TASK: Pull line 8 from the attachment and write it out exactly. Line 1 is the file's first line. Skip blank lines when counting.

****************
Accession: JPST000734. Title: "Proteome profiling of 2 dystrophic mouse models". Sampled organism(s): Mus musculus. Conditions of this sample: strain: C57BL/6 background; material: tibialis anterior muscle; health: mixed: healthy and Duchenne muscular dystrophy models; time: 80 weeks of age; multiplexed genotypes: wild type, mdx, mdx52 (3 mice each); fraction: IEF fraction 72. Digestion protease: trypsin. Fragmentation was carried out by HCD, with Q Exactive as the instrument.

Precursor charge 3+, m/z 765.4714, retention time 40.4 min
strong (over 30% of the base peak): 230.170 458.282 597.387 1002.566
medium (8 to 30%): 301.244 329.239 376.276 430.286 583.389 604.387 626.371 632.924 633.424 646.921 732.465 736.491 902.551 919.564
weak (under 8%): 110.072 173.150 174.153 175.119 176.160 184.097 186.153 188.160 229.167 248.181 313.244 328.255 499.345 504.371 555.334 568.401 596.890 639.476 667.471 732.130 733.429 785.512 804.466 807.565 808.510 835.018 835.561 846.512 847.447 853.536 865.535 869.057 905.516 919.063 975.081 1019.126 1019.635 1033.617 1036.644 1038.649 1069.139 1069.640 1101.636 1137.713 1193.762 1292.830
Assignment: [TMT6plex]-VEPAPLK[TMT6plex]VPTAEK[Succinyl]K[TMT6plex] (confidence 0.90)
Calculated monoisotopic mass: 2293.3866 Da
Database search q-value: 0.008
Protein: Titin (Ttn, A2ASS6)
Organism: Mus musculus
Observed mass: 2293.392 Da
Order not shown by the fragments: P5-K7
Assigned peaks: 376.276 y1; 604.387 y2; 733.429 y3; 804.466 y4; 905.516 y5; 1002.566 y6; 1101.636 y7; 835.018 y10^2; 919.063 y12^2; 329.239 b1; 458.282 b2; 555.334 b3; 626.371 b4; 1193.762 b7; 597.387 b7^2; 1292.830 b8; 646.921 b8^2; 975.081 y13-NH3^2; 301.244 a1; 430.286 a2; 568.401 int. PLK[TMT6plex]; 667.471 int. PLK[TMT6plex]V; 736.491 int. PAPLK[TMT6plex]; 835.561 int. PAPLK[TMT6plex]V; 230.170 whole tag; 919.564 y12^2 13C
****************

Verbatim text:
Database search q-value: 0.008